Two Tables and One Missed Opportunity

Last Wednesday I went to the Nampa Civic Center for a conversation about Nampa’s new High Five Community Grant to combat childhood obesity. Part of the grant proposal is a Mobile Produce Program which would expand the efforts of Trinity Community Gardens (TCG) to give people better access to fresh vegetables. By chance, I gave the invocation at the Oct. 7 City Council meeting when the announcement was made that Nampa had received this $300,000 grant.  Since the announcement, a representative from Blue Cross of Idaho Foundation for Health, which awarded the grants, has been gathering people together and learning more about the needs and resources in our community.  Earlier in the week she had met with a group of high school students.  The assembly last Wednesday morning included TCG’s master gardeners, a clergy colleague I invited, a community planner, a city council member, someone from the Police Department, a PTA leader, and representatives from the Nampa Bicycle and Pedestrian Citizens Advisory Group.


I learned was that there is a perceived safety threat in Nampa and one of the significant ways parents respond to this is by not allowing their kids to walk even short distances to and from school.  We heard a great deal about, and I don’t think this is an exaggeration, the disaster that is school lunch–paperwork, regulations, waste, and unhealthy food.  We discussed how the food culture has changed over the last 40 years.

Being at that table seemed like the most natural thing in the world to me and even if TCG had not been part of the grant proposal, I would have found my way into this conversation.  I think that some attendees may have been curious about what church people were doing there.  Later in the conversation my colleague and I were able to share our congregations’ stories.  Karen has worked closely with children her entire life, long before she was ordained an Episcopal priest, and I knew she would bring a much needed perspective.  For my part, I was delighted to see people’s faces light up when I talked about our Southwest Idaho Produce cookbook.  They wanted to know how in the world we filled up our Food Preservation Classes and for a moment I remembered how nervous we had been that no one would sign up.

Karen and I both serve congregations with representatives of all generations and income levels and both congregations have some ethnic diversity.  Congregations can be, everyone at the table agreed, a great place/people/community with which to work on issues of health.  We have the people the grant is trying to reach, people who can be partners, spaces to exercise, play, cook, and garden, and we are called to care for the minds, spirits, and yes bodies, of ourselves and our neighbors (neighbors=everyone).  That morning it was so easy to talk about what it means to be church.


Fast forward a few hours and I found myself doing some much needed reading at the Flying M Coffee Garage in downtown Nampa.  I was at that sunny corner window table in the front section, you know just where I mean if you frequent the Flying M, minding my own business.  It was crowded but I knew the back was not yet full.  About 30 minutes after I started reading, an elderly woman asked if she and her husband could sit at my table.  I couldn’t exactly say no, could I?  I was so startled that I just watched them settle in and then began gathering my stuff.  The husband said they hadn’t meant to make me leave, to which I replied that I’d been on my way out anyway.  It was not until I was in my car heading to the quiet library at Northwest Nazarene University that I realized I had missed an opportunity to listen, to inquire, maybe even to share my own story.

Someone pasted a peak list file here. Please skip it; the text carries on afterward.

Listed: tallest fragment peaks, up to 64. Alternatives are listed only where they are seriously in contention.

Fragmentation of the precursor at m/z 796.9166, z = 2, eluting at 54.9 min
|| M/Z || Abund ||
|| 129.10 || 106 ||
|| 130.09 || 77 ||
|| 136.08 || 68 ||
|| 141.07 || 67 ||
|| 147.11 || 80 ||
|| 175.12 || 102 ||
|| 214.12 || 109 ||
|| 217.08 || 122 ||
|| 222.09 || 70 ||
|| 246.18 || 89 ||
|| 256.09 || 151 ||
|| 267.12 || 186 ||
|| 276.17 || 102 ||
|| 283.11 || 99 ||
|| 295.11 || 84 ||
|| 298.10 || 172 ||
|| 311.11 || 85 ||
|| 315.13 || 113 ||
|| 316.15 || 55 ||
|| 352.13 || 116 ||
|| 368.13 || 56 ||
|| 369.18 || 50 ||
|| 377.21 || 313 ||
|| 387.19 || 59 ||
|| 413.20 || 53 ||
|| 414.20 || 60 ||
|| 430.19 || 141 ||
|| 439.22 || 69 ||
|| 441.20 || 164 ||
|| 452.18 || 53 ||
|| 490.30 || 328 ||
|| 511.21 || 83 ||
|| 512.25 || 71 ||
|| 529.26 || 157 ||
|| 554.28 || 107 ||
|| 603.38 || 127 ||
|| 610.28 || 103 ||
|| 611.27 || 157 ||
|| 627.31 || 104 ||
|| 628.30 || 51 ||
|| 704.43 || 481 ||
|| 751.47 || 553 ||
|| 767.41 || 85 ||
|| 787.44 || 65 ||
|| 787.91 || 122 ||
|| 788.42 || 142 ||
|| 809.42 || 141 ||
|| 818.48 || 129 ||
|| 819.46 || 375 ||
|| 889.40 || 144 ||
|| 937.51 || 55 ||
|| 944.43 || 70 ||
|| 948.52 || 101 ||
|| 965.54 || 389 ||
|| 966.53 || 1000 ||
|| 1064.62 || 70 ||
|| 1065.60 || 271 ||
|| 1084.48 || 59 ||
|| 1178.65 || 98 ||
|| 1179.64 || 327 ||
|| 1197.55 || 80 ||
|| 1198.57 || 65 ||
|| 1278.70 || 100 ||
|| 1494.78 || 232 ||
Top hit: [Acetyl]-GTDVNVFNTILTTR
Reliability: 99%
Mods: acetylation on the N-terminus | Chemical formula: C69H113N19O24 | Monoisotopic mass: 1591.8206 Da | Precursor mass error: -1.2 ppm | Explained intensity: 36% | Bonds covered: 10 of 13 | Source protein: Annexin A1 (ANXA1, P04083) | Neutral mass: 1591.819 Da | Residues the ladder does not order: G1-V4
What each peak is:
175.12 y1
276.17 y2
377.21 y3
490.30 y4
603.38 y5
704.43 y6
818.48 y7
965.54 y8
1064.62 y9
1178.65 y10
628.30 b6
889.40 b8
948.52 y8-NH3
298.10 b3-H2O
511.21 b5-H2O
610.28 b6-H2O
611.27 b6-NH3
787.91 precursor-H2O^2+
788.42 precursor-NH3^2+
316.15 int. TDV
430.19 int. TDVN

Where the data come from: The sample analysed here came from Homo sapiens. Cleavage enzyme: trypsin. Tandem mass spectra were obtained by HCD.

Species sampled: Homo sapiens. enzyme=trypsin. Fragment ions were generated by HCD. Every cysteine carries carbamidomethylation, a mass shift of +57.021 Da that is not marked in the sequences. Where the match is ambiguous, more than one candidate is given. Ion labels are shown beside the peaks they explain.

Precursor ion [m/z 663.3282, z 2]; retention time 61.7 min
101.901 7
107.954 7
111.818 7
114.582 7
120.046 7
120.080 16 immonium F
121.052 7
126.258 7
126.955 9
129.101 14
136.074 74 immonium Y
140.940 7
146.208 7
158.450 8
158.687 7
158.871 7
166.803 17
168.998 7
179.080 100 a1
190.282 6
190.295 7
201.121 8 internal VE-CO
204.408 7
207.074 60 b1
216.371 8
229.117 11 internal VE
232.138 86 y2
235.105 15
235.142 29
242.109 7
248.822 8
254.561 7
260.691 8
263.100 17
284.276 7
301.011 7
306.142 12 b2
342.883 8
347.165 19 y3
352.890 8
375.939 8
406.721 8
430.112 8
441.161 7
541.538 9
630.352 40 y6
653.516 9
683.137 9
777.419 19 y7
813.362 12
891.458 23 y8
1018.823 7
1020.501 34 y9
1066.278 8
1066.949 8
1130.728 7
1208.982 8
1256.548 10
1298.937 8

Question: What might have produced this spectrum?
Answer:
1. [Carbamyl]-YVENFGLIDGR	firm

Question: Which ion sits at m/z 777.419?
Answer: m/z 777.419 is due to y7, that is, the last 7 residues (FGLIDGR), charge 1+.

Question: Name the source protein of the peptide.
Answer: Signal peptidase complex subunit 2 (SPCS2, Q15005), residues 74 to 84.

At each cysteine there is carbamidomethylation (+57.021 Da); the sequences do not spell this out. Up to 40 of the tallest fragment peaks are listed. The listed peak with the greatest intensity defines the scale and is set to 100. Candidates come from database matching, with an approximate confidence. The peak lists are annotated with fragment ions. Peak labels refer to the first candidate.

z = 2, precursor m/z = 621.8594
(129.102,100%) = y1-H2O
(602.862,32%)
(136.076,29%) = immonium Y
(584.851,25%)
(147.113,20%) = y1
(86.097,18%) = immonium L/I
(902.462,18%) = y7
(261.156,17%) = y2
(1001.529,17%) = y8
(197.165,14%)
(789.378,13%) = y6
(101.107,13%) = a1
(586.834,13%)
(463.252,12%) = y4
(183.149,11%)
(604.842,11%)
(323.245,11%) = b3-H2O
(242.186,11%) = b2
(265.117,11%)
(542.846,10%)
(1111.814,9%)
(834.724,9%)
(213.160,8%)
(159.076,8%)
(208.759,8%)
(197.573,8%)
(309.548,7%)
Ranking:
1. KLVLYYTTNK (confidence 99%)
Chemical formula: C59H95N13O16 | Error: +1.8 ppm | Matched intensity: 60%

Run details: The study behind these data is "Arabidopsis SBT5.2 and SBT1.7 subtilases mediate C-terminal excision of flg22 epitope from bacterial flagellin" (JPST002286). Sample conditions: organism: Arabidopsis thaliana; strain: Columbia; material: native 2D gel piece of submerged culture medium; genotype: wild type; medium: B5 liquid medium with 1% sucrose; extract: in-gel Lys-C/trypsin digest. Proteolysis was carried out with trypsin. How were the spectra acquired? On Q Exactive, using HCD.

It had come so easily that morning when I had been mentally prepared, ready to listen but also to tell people about Trinity and offer our congregation as a partner.  What could I have learned about Nampa from that couple at the Flying M?  What are they going through?  What are their joys and struggles?  How long have they lived in Nampa and what do they think about this community?  I do not know what I would do if I could go back to my table at the Flying M.  I might stay or I might leave.  I know for sure that next time I will at least recognize the opportunity.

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3 Responses to Two Tables and One Missed Opportunity

  1. Linda and Dennis McQueen says:

    Hi Meggan,
    You’re just as thoughtful as ever; maybe the couple will stop again when you are there. It’s really easy not to recognize such opportunities to share. I enjoy your postings and hope you had a restful Thanksgiving. We had guests, including several little boys; they offer a perspective we don’t often have around here and there were plenty of laughs, good food and fellowship. Our weather was cool and breezy but no travel problems. I did not do any “Black Friday” shopping but am settling in to do a bit of easy reading. Everyone here at home is fine and full. Hello to your parents. Hugs, Linda

  2. Mary Braudrick says:

    I’m sure every reader of this post will nod and say…”Yeah…I’ve done that myself.” These experiences do give us pause, for sure. It’s a challenge to step out of that mind set of just wanting to have some quiet time, alone, to read. But, we live…and LEARN…so all is not wasted. Thanks for sharing.

  3. david sheriff says:

    We can tune our reflexes to embrace opportunity. Quiet is much easier to source than opportunity.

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